Cerebral venous sinus thrombosis (CVST) is a rare form of stroke that results from thrombosis (a blood clot) of the dural venous sinuses, which drain blood from the brain. Symptoms may include headache, abnormal vision, any of the symptoms of stroke such as weakness of the face and limbs on one side of the body, and seizures. The diagnosis is usually by computed tomography (CT/CAT scan) or magnetic resonance imaging (MRI) employing radiocontrast to demonstrate obstruction of the venous sinuses by thrombus.
CT venogram showing a filling defect in the sagittal sinus (black arrow)
CT, MRI and angiography
There are various neuroimaging investigations that may detect cerebral sinus thrombosis. Cerebral edema and venous infarction may be apparent on any modality, but for the detection of the thrombus itself, the most commonly used tests are computed tomography (CT) and magnetic resonance imaging (MRI), both using various types of radiocontrast to perform a venogram and visualise the veins around the brain.
Computed tomography, with radiocontrast in the venous phase (CT venography or CTV), has a detection rate that in some regards exceeds that of MRI. The test involves injection into a vein (usually in the arm) of a radioopaque substance, and time is allowed for the bloodstream to carry it to the cerebral veins – at which point the scan is performed. It has a sensitivity of 75-100% (it detects 75-100% of all clots present), and a specificity of 81-100% (it would be incorrectly positive in 0-19%). In the first two weeks, the “empty delta sign” may be observed (in later stages, this sign may disappear).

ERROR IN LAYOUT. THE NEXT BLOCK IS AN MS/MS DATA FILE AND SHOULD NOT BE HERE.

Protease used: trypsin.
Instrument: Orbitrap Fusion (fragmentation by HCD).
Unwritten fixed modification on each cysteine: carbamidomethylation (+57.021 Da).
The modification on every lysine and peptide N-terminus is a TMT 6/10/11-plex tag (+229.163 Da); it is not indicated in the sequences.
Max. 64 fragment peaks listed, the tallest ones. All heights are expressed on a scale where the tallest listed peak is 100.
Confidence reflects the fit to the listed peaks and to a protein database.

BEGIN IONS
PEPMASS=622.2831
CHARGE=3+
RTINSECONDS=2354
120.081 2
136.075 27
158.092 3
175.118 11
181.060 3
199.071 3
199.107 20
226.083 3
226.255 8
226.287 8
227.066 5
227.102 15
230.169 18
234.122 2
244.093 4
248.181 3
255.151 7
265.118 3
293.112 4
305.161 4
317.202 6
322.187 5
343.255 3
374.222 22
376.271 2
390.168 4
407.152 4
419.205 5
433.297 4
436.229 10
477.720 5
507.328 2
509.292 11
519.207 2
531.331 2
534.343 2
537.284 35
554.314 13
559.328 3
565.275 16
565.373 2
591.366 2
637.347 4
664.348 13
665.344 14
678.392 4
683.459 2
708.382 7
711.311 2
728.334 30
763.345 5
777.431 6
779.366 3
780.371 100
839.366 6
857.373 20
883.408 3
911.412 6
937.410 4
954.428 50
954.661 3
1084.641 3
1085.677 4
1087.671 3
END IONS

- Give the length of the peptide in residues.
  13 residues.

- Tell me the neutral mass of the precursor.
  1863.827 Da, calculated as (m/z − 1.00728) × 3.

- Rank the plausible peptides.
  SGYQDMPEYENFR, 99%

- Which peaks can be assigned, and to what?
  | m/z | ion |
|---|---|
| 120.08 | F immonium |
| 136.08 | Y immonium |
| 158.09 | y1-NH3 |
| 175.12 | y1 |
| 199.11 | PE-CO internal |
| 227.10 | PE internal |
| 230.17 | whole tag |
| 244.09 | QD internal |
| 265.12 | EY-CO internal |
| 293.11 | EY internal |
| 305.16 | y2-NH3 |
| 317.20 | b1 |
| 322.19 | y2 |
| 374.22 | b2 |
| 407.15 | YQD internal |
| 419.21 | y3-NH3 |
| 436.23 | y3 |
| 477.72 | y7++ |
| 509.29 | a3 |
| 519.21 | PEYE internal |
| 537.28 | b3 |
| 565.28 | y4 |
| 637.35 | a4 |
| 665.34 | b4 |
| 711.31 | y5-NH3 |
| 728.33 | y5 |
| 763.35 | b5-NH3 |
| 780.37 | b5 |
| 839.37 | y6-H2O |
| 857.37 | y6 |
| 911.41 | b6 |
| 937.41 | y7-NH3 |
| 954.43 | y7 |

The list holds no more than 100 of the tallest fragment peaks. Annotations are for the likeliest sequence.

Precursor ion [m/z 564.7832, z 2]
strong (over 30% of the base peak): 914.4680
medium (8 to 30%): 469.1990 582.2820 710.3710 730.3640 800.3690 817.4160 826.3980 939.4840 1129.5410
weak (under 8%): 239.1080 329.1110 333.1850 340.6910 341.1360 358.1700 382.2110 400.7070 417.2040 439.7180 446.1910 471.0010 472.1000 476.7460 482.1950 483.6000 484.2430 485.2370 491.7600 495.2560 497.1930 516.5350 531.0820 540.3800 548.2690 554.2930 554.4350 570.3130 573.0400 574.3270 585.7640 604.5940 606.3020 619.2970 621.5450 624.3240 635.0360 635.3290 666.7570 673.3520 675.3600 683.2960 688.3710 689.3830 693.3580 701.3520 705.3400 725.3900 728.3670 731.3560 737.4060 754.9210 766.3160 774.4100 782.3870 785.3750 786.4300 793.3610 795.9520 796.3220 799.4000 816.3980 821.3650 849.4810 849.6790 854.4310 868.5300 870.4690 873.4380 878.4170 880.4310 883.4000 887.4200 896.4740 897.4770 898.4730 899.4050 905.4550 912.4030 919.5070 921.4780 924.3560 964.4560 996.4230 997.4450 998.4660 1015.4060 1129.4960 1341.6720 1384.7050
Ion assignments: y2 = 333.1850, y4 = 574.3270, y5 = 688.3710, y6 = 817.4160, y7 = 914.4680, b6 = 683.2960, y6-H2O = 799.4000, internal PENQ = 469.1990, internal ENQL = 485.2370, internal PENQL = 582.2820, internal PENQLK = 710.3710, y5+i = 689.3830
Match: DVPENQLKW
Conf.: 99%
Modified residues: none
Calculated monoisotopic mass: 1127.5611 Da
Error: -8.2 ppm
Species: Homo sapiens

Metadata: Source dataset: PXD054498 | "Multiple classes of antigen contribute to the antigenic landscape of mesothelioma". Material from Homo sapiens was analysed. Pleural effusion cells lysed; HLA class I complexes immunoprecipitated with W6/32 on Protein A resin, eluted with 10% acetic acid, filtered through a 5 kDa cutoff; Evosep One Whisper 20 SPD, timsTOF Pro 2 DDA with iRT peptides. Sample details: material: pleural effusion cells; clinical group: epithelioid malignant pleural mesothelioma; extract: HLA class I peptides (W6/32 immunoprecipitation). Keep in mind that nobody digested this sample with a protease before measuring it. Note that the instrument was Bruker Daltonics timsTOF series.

Magnetic resonance venography employs the same principles, but uses MRI as a scanning modality. MRI has the advantage of being better at detecting damage to the brain itself as a result of the increased pressure on the obstructed veins, but it is not readily available in many hospitals and the interpretation may be difficult.
Cerebral angiography may demonstrate smaller clots than CT or MRI, and obstructed veins may give the “corkscrew appearance”. This, however, requires puncture of the femoral artery with a sheath and advancing a thin tube through the blood vessels to the brain where radiocontrast is injected before X-ray images are obtained. It is therefore only performed if all other tests give unclear results or when other treatments may be administered during the same procedure.
Empty delta sign in a patient with superior sagittal sinus thrombosis. Transverse contrast-enhanced CT image reveals low-attenuating thrombus (arrow) within the superior sagittal sinus, surrounded by a triangular area of enhancement.
source article Number of View: 7804